Afterwards I went to Boulder to talk to Larry, he thought it was a volume issue with my feet combined with my feet not needing/being used to the support. He thought it was fine to use the stock footbeds.

    I did go back to where I bought the boots, and they grinded away some of the bottom of the custom footbeds to make them thinner, and ground away a lot of the arch support underneath (make it flex more, less volume too). Going to try those out, if they still aren't working I can return the footbeds.

  13. #13
    Join Date
    Apr 2014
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    Another update. Had about 10 days on these in the past few weeks. (Think I had roughly ~15 on them last season) Grinding away some of the arch support and making the insoles thinner overall was definitely the ticket. Boots have been spot on the whole season. The liners have packed out just a tad. With my thinnest sock on (kind of a slippery material) I felt like I was maybe over buckling a little to really lock the heel down. Went to a somewhat thicker sock (smartwool phd light cushioning). Snugger overall, no need to crank the buckles as much to lock the heel down.

    I keep the foot buckles only lightly buckled, ankle buckle pretty tight, and have been leaving the top buckle a little looser to let me flex the boot more - one thing about this boot is I actually feel like it's too upright and sometimes promotes getting kicked into the backseat a little. Especially when it's cold and I have the buckles cranked. If I molded them again in the machine (I'm not, they fit too good now) I'd want to try 17 degrees of forward lean instead of 14 that I originally did.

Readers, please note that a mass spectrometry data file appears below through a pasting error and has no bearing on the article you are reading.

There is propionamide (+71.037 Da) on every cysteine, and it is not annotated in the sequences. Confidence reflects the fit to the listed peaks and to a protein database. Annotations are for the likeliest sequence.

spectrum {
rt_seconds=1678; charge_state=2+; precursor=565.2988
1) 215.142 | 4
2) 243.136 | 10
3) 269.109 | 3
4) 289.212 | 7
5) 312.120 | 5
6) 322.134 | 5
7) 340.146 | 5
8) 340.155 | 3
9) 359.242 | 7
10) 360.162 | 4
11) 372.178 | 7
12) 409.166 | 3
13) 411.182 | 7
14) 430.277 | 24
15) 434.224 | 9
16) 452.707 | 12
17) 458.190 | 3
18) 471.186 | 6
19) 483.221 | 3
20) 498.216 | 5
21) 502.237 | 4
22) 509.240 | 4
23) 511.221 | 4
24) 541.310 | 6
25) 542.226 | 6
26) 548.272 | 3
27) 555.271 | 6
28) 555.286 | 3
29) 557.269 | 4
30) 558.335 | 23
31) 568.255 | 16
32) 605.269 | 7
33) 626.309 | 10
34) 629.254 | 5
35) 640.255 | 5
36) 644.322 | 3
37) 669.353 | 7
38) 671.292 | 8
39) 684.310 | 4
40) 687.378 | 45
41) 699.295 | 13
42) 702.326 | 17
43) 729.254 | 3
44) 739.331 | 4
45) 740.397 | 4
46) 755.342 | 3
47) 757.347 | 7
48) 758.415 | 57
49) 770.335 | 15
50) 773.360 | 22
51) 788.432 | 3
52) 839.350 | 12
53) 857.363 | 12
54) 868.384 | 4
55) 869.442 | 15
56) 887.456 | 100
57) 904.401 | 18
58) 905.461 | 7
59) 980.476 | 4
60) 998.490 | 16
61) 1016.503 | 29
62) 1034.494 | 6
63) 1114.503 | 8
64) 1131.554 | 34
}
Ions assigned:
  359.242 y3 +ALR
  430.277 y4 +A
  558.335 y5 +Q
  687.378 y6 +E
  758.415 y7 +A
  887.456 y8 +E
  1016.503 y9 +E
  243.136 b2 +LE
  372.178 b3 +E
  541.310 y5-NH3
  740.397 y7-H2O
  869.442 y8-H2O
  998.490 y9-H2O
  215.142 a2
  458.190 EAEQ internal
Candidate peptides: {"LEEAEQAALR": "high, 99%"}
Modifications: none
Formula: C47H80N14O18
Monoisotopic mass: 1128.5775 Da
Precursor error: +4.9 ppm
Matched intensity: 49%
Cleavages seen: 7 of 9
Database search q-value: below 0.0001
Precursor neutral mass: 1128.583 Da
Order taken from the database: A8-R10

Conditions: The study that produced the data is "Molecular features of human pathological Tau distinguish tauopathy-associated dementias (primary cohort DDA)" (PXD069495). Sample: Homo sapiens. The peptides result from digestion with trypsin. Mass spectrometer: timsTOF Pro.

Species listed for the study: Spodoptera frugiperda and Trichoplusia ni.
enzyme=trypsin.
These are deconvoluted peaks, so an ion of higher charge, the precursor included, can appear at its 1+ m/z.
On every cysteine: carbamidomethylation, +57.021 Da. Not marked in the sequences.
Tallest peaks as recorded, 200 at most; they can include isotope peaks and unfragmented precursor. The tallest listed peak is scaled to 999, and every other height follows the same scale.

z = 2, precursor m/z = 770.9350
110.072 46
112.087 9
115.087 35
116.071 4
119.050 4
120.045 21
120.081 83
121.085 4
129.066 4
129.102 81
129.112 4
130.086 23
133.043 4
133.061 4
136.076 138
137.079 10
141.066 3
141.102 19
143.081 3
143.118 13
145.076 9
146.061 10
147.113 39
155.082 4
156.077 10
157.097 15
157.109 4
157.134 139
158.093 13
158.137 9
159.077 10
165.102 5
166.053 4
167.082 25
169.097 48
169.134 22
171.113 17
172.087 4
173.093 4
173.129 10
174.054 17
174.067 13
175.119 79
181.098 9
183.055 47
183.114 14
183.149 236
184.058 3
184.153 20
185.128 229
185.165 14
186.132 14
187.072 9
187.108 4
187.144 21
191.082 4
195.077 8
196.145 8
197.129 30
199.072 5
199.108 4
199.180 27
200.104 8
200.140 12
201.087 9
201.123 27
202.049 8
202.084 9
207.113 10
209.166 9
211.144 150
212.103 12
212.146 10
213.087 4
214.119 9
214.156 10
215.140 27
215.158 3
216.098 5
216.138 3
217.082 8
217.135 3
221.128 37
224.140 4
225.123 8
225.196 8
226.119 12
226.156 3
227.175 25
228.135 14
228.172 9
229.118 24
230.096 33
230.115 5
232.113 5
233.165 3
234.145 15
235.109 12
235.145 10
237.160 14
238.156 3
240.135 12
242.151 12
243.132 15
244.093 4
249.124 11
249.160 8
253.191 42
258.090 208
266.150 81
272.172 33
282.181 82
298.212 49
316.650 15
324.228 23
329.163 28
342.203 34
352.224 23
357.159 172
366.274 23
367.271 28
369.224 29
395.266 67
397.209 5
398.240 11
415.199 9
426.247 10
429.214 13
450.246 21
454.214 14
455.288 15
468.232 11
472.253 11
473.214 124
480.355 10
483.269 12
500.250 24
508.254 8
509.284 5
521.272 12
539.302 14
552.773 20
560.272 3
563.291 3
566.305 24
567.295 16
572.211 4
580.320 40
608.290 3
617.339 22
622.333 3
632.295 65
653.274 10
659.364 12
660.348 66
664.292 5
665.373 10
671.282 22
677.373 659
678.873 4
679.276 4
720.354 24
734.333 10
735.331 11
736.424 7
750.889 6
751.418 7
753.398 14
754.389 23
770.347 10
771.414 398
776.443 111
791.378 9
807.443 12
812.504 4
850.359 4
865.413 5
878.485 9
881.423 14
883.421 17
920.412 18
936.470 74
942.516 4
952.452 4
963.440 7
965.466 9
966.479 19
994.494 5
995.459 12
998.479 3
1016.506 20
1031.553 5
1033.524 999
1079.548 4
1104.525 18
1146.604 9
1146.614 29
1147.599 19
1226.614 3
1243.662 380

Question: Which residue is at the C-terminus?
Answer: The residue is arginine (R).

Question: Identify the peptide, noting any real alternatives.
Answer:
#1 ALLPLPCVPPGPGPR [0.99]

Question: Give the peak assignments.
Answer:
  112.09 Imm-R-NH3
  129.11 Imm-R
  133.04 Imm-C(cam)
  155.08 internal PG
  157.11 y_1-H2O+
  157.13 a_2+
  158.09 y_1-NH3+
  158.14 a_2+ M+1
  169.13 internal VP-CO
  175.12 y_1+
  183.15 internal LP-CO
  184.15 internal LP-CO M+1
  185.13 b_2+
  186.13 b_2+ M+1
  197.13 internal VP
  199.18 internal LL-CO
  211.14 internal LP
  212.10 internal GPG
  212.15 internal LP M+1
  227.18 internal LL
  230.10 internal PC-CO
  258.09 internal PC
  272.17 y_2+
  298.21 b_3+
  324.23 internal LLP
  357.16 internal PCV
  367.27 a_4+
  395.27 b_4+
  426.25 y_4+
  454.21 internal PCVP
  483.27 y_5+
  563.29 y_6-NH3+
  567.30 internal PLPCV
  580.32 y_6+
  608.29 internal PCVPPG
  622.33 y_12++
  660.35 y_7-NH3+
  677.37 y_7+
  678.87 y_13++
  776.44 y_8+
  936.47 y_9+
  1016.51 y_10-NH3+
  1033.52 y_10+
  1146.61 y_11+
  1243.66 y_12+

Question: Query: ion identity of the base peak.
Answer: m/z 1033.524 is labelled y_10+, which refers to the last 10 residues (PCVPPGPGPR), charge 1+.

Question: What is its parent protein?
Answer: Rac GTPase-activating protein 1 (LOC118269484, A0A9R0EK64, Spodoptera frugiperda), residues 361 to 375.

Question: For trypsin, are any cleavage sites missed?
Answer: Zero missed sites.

Boots are pretty warm, I always start them out warmed up some with my dry guy (not toasty, just warm) and on the coldest days my toes get a little numb, but everyone's have on those days. 30 minutes in the warm lodge at lunch and they're good to go.

    I still unbuckle on the lift usually in the mornings, by afternoon I can usually leave them buckled.

    Overall I don't feel like I've ever overpowered the boot, does great on hardpack and powder. Very minor shin bang after ~ 6 days consecutively skiing.

    To sum up everything I've learned-

    Yes stick the Salomon moldable boots in the fischer vacuum machine. Use a toe cap. Pad problem areas (liberally if you have a wide foot like me). Use lowest (80 psi) forefoot pressure if you need a lot of expansion, if you don't I'd think ~120 would be fine. I'd say everyone should use 320/very high heel and upper cuff pressure. I wore medium thickness socks when I molded them, worked well I think. Started skiing in thin socks originanlly and after 15 days went back to mediumish thickness socks after the liners packed out a tad (still feel great on day 25). I had to make my custom footbed have less arch support and thinner overall for my boots to really fit perfect, meaning after the molding process I think the boot was slightly too low volume-wise. As I said before, I have a very wide foot (~105mm last) so this might not be an issue if the shell doesn't have to expand much for your foot.

    Sizing wise, a lot of people say to size down 1-2 sizes for the normal Salomon molding process. If you do vacuum I'd say only size down 1 size (about ~1.25 cm of shell space behind the heel before molding was good for me) as in my experience the shell shrunk a tad lengthwise (mine are perfect length, have maybe a little under a cm shell space now).

    Hope this helps. Happy skiing.